Ko Pha Ngan is located in the Gulf of Thailand and is on of the premier backpacking destination in Southeast Asia.
Tourists started discovering this area in the 1980s, and due to the fame of the Full Moon Parties, it has been popular ever since.
Lots and lots of people backpack around Ko Pha Ngan or just travel to the island for a beach holiday.
This is a pretty heavy party destination, especially around the madness that is Haat Rin (location of the Full Moon Party) but, if you head to the northern or eastern beaches on the island, they tend to be a lot more low-key and relaxed than busy Haat Rin.
There’s a lot of yoga and nature resorts here to get away from it all.
It’s a big reason why people visit Ko Pha Ngan.
So, in short, don’t let the island’s party reputation put you off. There’s a lot to this place.
This Ko Pha Ngan travel guide can help you plan your trip, make the most of your time there, and avoid spending lots of money too!
Table of Contents
Ko Pha Ngan
Top 5 Things to See and Do in Ko Pha Ngan
1. Go snorkeling
2. Enjoy the famous Full Moon Party
3. Tour the temples
4. Lay in the sun
5. Take a boat trip
Other Things to See and Do in Ko Pha Ngan
1. Swim in a natural mountain pool
Close to Haat Rin in the direction of Baan Tai, take a turn off to the right where you see the sign stating “river on stone” natural pool, and you will find yourself at the Sramonora waterfall. It is a little out of the way to get to, but definitely worth the trek. There is also a resort close by, with a little restaurant if you get hungry.
2. Do yoga
The island is also home to a couple of yoga schools where you can go to relax and revitalize your body. Depending on how much time you have and how serious you are you can go for a single lesson or stay there for six months learning to be a yoga instructor. You can drop in for a class for as little as 300 THB ($9.50 USD), or be more ambitious and get 10 class passes for around 2,500 THB ($80 USD).
3. Rent a kayak
Just on many of the other islands, it’s possible to rent a sea kayak and get out on the water. Head out for an hour of paddling, or be more ambitious and do an organized day tour. You can find kayaks on nearly every beach, with most starting at around 100-150 THB ($3.15-4.75 USD) per hour. The West coast, from Wok Tum to Koh Ma offers some of the best kayaking waters to beach hop.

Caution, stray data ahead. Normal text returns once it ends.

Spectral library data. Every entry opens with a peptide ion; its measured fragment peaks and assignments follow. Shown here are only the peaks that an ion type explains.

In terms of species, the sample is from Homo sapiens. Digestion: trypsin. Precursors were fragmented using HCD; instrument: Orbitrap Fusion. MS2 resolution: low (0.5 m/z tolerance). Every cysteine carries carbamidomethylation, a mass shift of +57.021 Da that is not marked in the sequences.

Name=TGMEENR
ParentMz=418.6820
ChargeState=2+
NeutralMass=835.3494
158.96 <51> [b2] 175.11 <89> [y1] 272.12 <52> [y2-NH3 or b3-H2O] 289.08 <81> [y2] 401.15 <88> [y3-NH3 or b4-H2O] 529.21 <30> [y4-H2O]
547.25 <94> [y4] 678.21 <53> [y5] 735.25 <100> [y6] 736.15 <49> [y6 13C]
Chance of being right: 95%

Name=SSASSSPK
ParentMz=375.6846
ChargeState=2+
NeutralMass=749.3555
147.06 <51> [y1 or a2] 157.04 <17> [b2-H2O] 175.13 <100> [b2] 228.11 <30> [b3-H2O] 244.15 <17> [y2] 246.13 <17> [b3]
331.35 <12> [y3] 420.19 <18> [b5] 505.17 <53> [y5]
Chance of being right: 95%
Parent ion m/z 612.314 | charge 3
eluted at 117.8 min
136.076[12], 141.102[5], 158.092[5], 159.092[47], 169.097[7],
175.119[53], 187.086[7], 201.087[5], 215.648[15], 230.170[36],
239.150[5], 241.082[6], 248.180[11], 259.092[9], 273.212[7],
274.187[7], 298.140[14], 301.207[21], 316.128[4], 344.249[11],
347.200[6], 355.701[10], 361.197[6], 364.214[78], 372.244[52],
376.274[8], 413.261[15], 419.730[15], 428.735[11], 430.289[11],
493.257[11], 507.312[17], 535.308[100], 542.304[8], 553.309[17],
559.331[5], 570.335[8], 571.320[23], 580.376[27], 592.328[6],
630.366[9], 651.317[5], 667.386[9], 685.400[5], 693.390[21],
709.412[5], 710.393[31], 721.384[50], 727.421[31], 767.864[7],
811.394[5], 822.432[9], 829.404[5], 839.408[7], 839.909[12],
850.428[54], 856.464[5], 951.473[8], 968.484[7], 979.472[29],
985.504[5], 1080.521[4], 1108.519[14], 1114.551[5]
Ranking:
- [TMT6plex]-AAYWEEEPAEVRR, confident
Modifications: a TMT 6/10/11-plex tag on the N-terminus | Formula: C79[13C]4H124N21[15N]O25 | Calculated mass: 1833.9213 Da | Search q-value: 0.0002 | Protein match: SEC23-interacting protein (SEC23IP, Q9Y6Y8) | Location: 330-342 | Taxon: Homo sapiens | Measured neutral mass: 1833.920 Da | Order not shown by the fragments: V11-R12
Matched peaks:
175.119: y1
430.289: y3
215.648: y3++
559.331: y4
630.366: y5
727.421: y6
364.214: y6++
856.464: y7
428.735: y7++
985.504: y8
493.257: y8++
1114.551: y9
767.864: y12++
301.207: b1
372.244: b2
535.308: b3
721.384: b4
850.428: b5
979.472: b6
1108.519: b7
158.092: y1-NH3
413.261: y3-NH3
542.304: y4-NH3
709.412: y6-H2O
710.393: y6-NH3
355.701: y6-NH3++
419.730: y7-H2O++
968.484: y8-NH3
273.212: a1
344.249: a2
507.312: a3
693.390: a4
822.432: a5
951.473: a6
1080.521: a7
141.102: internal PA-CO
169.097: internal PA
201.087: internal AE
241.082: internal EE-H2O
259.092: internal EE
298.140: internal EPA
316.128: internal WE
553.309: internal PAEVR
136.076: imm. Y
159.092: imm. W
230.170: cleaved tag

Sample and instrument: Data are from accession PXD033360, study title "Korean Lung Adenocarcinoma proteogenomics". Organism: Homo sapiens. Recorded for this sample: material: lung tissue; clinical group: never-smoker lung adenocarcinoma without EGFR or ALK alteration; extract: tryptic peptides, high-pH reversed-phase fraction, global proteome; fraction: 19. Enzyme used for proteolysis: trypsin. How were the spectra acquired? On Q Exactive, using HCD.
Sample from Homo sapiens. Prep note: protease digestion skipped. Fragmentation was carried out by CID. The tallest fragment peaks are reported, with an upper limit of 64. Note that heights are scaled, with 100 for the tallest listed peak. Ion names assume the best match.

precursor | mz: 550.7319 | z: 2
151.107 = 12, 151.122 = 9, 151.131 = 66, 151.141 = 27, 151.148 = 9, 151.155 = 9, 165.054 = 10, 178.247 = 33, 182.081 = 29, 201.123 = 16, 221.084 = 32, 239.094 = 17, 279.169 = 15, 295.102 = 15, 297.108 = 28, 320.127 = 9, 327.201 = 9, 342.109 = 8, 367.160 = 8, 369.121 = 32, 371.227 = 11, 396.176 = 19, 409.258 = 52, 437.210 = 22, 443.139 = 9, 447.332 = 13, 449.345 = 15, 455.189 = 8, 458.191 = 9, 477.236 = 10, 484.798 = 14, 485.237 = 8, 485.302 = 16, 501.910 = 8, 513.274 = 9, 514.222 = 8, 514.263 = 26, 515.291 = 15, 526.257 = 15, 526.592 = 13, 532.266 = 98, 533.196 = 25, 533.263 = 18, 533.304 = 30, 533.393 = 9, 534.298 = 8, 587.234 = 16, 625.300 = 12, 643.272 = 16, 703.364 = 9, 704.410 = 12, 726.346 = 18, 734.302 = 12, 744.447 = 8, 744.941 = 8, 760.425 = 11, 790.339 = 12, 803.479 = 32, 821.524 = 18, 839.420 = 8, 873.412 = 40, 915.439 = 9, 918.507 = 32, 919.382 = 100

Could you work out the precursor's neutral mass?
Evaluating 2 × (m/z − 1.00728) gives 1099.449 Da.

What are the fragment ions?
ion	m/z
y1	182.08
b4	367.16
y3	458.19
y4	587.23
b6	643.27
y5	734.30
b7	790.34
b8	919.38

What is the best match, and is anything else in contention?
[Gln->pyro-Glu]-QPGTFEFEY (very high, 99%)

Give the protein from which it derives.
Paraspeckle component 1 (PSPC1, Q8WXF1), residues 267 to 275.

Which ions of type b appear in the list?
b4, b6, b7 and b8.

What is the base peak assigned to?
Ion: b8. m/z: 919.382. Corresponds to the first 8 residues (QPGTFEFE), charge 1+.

4. Watch (or learn) some Muay Thai
Muay Thai has gained international fame as a Thai martial art, and it’s a thrilling and disciplined sport. It is known as “The art of using eight limbs”, as fighters use fists, knees, elbows, and shins. You can catch a fight in one of the island’s three stadiums, or sign up for a lesson and learn it yourself. You can even attend a Muay Thai camp here! A one-session class starts at about 300 THB ($9.50 USD), whereas a week’s stay at the camp starts from 2,000 THB ($64 USD).
5. Learn to cook
Thai food has got to be one of the best cuisines in the world, and many tourists come here and just eat and eat and eat. But why not take it an extra step and sign up for one of the island’s numerous cooking classes? Most classes begin with a visit to the local market, and they always end with a tasty meal! Classes start from 1,200 THB ($38 USD).
6. Visit the waterfalls
Ko Pha Ngan also has its share of waterfalls, although some are only seasonal, and dry up part way through the year. If you’re up for some hiking, making your way to one of these for a secluded getaway from the beach party scene. Try Wang Sai and Than Prawet.
7. Learn to dive